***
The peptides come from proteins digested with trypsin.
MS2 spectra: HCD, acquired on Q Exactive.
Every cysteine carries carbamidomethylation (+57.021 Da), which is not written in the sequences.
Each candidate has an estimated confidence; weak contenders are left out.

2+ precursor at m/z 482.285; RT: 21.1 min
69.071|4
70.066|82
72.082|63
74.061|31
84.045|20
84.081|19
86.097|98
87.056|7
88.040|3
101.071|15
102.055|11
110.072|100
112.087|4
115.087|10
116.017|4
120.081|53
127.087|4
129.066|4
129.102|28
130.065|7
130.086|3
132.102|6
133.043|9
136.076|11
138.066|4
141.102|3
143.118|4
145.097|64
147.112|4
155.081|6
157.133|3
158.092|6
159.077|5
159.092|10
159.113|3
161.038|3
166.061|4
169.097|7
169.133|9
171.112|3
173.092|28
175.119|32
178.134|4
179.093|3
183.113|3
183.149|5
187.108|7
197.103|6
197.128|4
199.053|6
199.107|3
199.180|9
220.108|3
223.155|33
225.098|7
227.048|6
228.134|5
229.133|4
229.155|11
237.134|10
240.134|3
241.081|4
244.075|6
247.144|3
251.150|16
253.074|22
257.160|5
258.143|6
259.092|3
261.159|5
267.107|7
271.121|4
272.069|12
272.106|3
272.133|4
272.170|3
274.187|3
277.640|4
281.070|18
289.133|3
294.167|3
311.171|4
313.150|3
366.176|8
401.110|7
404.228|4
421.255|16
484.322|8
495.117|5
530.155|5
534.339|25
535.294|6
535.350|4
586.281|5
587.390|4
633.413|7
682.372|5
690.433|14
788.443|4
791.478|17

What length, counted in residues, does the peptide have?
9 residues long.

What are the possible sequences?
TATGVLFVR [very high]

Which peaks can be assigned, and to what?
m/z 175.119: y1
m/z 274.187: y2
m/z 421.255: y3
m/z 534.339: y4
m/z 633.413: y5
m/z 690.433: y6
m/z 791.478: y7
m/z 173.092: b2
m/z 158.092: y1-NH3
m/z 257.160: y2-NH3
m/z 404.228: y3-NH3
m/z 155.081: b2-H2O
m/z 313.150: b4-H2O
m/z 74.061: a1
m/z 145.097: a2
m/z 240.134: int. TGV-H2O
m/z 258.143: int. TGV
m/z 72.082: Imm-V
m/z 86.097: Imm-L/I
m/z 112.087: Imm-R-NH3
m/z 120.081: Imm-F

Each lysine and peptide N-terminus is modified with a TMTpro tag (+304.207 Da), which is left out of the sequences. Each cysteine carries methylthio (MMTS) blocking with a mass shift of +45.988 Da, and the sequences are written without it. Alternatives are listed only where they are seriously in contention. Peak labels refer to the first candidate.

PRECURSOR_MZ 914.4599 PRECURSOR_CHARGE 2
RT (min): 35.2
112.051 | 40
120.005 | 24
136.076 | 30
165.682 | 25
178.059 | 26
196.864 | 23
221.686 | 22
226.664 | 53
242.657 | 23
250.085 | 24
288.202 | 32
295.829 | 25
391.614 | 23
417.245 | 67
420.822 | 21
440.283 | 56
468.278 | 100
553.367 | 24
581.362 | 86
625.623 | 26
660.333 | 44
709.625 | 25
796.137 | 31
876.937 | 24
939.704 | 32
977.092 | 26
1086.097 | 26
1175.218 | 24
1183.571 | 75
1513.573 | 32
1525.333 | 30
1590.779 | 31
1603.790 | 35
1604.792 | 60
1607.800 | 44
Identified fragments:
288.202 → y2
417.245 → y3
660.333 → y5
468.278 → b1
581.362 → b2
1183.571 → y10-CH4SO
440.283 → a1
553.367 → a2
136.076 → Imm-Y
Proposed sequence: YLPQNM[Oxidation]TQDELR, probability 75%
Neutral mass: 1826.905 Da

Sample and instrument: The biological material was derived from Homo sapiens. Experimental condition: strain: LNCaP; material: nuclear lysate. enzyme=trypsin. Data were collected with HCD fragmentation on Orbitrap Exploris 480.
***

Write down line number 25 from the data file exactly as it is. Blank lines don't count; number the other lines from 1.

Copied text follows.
130.065|7